New report: Wind energy setback policy will cost Ohio $4.2 billion unless changed

COLUMBUS – A reasonable and common-sense change to restore Ohio’s wind setback policy to pre-2014 standards would result in over $4.2 billion in local economic benefits according to a new report released today.

Ohio’s current wind energy setback requirement is a government-imposed market barrier directly responsible for blocking over $4.2 billion in lifetime economic benefits for Ohio, including capital investment, tax revenue, and operational expenditures, according to a new study by the American Wind Energy Association (AWEA) and the Wind Energy Foundation’s “A Renewable America” campaign.  The original setback requirements, addressing the minimum required distance between a wind turbine and property lines, were nearly tripled by a legislative change in 2014.

“Ohio has a rich wind resource – taking advantage of that resource will yield tremendous economic value for the Buckeye state,” said the report’s author, John Hensley, Deputy Director of Industry Data and Analysis, AWEA.  “In fact, developers have plans to build more than 3,300 megawatts of new wind projects that would generate enough electricity to supply more than 900,000 homes.  In addition to local capital investments totaling more than $2 billion, these projects would create more than 13,000 jobs and provide over $660 million in tax payments to local governments and schools.  Landowners would reap the benefits of a stable ‘cash crop’ through land lease payments totaling more than $440 million over 30 years.”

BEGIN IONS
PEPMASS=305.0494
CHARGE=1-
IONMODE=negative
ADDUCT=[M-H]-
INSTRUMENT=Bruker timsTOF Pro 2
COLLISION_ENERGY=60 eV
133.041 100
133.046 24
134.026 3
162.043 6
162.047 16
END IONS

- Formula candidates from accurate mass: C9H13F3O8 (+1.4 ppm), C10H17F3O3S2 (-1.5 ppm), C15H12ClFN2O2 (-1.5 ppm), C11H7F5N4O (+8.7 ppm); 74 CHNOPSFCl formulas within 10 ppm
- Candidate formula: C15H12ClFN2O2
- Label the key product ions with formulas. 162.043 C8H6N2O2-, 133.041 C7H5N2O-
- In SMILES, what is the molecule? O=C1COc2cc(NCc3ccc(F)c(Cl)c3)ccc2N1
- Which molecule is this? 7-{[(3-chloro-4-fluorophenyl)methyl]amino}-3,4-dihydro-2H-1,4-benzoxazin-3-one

Ohio now has one of the most stringent statewide setback laws for wind power development in the country.  Not a single application for a new wind farm in Ohio has been submitted since government regulations were significantly increased by the legislature in 2014, with no science to justify the change, no evidence of problems, no public input or legislative debate.

“In Van Wert County, we represent both the promise of clean energy achieved and denied, since we have the largest wind farm built but others stalled due to Ohio’s overly restrictive setback requirements,” said Susan Munroe, President and CEO of the Van Wert Area Chamber of Commerce.

For the last seven years, Van Wert County has been home to the Blue Creek Wind Farm – the largest taxpayer in the county contributing nearly $2.7 million a year in tax payments that greatly benefit local schools and $2 million more in annual lease payments to local landowners.  At the same time, several other projects in Van Wert County are on hold due to the 2014 change.

“The benefit to our public schools could be tremendous,” said Ken Amstutz, Van Wert City Schools Superintendent.  “If several proposed projects in our community move forward, the potential revenue would provide for additional educational resources that would impact our students in a very positive way.”

Constructed in 2011 prior to implementation of the stricter setback requirements, the 152-wind turbine Blue Creek Wind Farm would, under current restrictions, accommodate just 12 turbines – far too few to be economically feasible.